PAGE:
Here's What Joe Biden's Middle Name Really Means

When Barack Obama was in the White House, he caught a lot of flak for something that, for many of us, is just about the most innocuous part of our identities: his middle name. Still, as Michelle Obama once told CNN, "I didn't believe that America was ready for a black president, let alone a black president named Barack Hussein Obama." And she was just about half-right, too, since her husband certainly had (and still has) his share of critics.


Obama's former VP, Joe Biden, also has a few middle name issues of his own. As New York Magazine pointed out, his middle name, Robinette, sounds like a name more suited for "some kind of miniature bird," or maybe even "a doo-wop backup singer." So how did Biden, a man with a regular Joe first name, wind up with such a frilly middle moniker? As Biden explained it on C-SPAN, it's a long story. Like, 200-plus years long.

Robinette is a family name

The Robinette story, as told by Biden to C-SPAN, is: "It's my grandmother Biden's maiden name." It's also, as the "ette" would imply, French in origin. Surname DB explains that the last name Robinette can be either English (Norman) or French, and was originally a nickname for Robert, a name with the meaning of "fame bright." Well, that certainly fits our Joe, since you can't get much more famous than assuming the presidency — and as of today, Biden's own Twitter account has nearly twice as many followers (25.1 million) as Chrissy Teigen's (13.5 million).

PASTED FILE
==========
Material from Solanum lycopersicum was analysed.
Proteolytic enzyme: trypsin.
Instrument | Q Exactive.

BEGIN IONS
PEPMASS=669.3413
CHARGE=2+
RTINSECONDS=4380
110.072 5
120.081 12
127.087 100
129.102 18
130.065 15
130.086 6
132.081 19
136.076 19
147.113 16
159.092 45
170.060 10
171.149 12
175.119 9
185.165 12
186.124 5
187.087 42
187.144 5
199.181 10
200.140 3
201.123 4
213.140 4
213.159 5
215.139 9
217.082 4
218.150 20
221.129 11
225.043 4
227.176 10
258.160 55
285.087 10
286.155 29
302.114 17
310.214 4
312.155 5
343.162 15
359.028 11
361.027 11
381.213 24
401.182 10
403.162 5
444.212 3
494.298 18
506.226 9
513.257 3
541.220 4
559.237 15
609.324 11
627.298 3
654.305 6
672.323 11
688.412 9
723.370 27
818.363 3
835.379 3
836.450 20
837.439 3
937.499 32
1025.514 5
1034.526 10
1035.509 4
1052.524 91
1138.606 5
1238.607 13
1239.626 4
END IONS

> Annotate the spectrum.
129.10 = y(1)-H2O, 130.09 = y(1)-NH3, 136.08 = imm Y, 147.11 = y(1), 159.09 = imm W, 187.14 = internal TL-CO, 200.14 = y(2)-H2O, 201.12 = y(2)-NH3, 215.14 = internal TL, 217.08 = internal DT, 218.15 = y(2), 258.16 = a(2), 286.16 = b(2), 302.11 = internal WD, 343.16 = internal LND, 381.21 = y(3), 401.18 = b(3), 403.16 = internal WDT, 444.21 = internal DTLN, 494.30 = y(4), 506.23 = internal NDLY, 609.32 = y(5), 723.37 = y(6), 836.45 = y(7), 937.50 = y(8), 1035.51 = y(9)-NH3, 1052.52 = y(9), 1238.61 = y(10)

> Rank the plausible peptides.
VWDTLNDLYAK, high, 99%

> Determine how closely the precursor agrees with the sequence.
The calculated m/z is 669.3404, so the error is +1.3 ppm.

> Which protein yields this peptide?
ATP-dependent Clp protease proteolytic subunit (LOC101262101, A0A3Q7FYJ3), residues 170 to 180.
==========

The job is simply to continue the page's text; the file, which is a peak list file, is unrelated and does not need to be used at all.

Biden family lore has it that their Robinette ancestors "came over with Lafayette and never went home," but Biden himself qualified that statement by saying "I don't know that. We can't guarantee that," so there's no fake news there. He's just a guy with a slightly unconventional middle name, a hinderance that may, in fact, be an asset. As Hubert Horatio Humphrey once said of a critic who'd poked fun at his "Horatio" (via Slate), "I must warn him of the hidden middle name vote — all those youngsters blessed with a middle name they choose to convert to a middle initial ... [he] should beware of the midlash."